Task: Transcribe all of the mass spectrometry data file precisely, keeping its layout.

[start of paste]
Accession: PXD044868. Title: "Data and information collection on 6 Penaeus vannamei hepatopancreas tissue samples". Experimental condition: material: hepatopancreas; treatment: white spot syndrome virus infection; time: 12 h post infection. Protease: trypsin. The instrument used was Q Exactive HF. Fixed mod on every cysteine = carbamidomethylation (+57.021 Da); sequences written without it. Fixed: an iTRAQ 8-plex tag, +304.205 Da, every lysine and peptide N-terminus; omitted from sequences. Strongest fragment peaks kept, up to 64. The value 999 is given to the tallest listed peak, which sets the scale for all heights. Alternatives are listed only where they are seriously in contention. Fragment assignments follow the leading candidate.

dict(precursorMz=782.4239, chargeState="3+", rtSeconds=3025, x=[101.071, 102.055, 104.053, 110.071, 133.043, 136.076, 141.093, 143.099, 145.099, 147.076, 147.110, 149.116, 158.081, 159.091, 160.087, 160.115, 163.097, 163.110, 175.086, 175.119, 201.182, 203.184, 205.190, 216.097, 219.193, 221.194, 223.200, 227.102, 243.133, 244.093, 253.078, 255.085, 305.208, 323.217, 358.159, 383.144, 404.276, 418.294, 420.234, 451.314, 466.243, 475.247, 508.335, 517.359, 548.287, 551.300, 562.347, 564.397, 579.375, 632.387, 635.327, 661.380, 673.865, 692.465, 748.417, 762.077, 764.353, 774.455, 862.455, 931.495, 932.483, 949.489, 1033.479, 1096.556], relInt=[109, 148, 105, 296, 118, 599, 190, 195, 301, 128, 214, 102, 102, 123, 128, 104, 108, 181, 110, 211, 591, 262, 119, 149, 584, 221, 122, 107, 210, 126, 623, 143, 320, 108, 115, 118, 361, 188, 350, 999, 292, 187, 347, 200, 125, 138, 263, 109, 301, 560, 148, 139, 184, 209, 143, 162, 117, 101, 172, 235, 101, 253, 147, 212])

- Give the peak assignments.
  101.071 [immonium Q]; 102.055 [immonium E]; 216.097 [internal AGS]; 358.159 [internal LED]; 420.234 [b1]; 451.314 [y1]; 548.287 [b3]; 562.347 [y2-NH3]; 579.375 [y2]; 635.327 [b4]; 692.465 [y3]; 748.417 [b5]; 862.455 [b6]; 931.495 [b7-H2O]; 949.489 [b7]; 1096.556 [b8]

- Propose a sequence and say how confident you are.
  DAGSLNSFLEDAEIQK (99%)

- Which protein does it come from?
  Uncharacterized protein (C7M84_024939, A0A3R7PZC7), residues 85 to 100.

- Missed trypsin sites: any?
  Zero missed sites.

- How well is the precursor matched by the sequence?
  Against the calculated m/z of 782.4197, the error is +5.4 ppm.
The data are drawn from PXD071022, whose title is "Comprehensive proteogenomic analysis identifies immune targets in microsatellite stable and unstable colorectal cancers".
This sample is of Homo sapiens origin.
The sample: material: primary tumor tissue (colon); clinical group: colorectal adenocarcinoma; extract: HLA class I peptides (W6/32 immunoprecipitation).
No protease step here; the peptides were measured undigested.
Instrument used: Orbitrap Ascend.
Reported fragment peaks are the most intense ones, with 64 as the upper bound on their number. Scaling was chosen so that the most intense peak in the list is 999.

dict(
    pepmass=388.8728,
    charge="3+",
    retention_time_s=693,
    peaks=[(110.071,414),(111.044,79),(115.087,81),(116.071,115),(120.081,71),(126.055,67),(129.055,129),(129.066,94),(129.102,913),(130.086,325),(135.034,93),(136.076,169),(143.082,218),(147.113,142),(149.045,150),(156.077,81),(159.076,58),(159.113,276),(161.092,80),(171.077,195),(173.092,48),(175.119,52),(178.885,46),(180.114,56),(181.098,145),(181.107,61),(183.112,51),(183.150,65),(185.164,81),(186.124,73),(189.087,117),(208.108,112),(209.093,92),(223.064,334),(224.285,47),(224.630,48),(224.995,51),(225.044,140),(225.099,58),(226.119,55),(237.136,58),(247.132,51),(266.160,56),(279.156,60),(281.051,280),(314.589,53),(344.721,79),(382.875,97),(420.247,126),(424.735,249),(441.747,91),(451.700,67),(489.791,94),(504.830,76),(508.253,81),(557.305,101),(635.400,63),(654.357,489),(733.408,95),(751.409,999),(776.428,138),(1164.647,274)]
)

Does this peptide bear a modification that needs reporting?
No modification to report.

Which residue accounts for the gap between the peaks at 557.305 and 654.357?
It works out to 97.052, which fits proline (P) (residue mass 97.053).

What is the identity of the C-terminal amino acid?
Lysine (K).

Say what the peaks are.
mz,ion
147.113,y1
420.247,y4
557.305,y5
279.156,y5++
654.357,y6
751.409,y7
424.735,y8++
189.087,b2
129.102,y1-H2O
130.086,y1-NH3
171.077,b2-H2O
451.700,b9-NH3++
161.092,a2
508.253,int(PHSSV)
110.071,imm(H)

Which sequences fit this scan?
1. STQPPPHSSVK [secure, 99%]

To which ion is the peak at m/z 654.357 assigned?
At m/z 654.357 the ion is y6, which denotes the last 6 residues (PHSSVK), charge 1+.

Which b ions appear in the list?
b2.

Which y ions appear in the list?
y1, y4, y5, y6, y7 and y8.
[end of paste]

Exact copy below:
Accession: PXD044868. Title: "Data and information collection on 6 Penaeus vannamei hepatopancreas tissue samples". Experimental condition: material: hepatopancreas; treatment: white spot syndrome virus infection; time: 12 h post infection. Protease: trypsin. The instrument used was Q Exactive HF. Fixed mod on every cysteine = carbamidomethylation (+57.021 Da); sequences written without it. Fixed: an iTRAQ 8-plex tag, +304.205 Da, every lysine and peptide N-terminus; omitted from sequences. Strongest fragment peaks kept, up to 64. The value 999 is given to the tallest listed peak, which sets the scale for all heights. Alternatives are listed only where they are seriously in contention. Fragment assignments follow the leading candidate.

dict(precursorMz=782.4239, chargeState="3+", rtSeconds=3025, x=[101.071, 102.055, 104.053, 110.071, 133.043, 136.076, 141.093, 143.099, 145.099, 147.076, 147.110, 149.116, 158.081, 159.091, 160.087, 160.115, 163.097, 163.110, 175.086, 175.119, 201.182, 203.184, 205.190, 216.097, 219.193, 221.194, 223.200, 227.102, 243.133, 244.093, 253.078, 255.085, 305.208, 323.217, 358.159, 383.144, 404.276, 418.294, 420.234, 451.314, 466.243, 475.247, 508.335, 517.359, 548.287, 551.300, 562.347, 564.397, 579.375, 632.387, 635.327, 661.380, 673.865, 692.465, 748.417, 762.077, 764.353, 774.455, 862.455, 931.495, 932.483, 949.489, 1033.479, 1096.556], relInt=[109, 148, 105, 296, 118, 599, 190, 195, 301, 128, 214, 102, 102, 123, 128, 104, 108, 181, 110, 211, 591, 262, 119, 149, 584, 221, 122, 107, 210, 126, 623, 143, 320, 108, 115, 118, 361, 188, 350, 999, 292, 187, 347, 200, 125, 138, 263, 109, 301, 560, 148, 139, 184, 209, 143, 162, 117, 101, 172, 235, 101, 253, 147, 212])

- Give the peak assignments.
  101.071 [immonium Q]; 102.055 [immonium E]; 216.097 [internal AGS]; 358.159 [internal LED]; 420.234 [b1]; 451.314 [y1]; 548.287 [b3]; 562.347 [y2-NH3]; 579.375 [y2]; 635.327 [b4]; 692.465 [y3]; 748.417 [b5]; 862.455 [b6]; 931.495 [b7-H2O]; 949.489 [b7]; 1096.556 [b8]

- Propose a sequence and say how confident you are.
  DAGSLNSFLEDAEIQK (99%)

- Which protein does it come from?
  Uncharacterized protein (C7M84_024939, A0A3R7PZC7), residues 85 to 100.

- Missed trypsin sites: any?
  Zero missed sites.

- How well is the precursor matched by the sequence?
  Against the calculated m/z of 782.4197, the error is +5.4 ppm.
The data are drawn from PXD071022, whose title is "Comprehensive proteogenomic analysis identifies immune targets in microsatellite stable and unstable colorectal cancers".
This sample is of Homo sapiens origin.
The sample: material: primary tumor tissue (colon); clinical group: colorectal adenocarcinoma; extract: HLA class I peptides (W6/32 immunoprecipitation).
No protease step here; the peptides were measured undigested.
Instrument used: Orbitrap Ascend.
Reported fragment peaks are the most intense ones, with 64 as the upper bound on their number. Scaling was chosen so that the most intense peak in the list is 999.

dict(
    pepmass=388.8728,
    charge="3+",
    retention_time_s=693,
    peaks=[(110.071,414),(111.044,79),(115.087,81),(116.071,115),(120.081,71),(126.055,67),(129.055,129),(129.066,94),(129.102,913),(130.086,325),(135.034,93),(136.076,169),(143.082,218),(147.113,142),(149.045,150),(156.077,81),(159.076,58),(159.113,276),(161.092,80),(171.077,195),(173.092,48),(175.119,52),(178.885,46),(180.114,56),(181.098,145),(181.107,61),(183.112,51),(183.150,65),(185.164,81),(186.124,73),(189.087,117),(208.108,112),(209.093,92),(223.064,334),(224.285,47),(224.630,48),(224.995,51),(225.044,140),(225.099,58),(226.119,55),(237.136,58),(247.132,51),(266.160,56),(279.156,60),(281.051,280),(314.589,53),(344.721,79),(382.875,97),(420.247,126),(424.735,249),(441.747,91),(451.700,67),(489.791,94),(504.830,76),(508.253,81),(557.305,101),(635.400,63),(654.357,489),(733.408,95),(751.409,999),(776.428,138),(1164.647,274)]
)

Does this peptide bear a modification that needs reporting?
No modification to report.

Which residue accounts for the gap between the peaks at 557.305 and 654.357?
It works out to 97.052, which fits proline (P) (residue mass 97.053).

What is the identity of the C-terminal amino acid?
Lysine (K).

Say what the peaks are.
mz,ion
147.113,y1
420.247,y4
557.305,y5
279.156,y5++
654.357,y6
751.409,y7
424.735,y8++
189.087,b2
129.102,y1-H2O
130.086,y1-NH3
171.077,b2-H2O
451.700,b9-NH3++
161.092,a2
508.253,int(PHSSV)
110.071,imm(H)

Which sequences fit this scan?
1. STQPPPHSSVK [secure, 99%]

To which ion is the peak at m/z 654.357 assigned?
At m/z 654.357 the ion is y6, which denotes the last 6 residues (PHSSVK), charge 1+.

Which b ions appear in the list?
b2.

Which y ions appear in the list?
y1, y4, y5, y6, y7 and y8.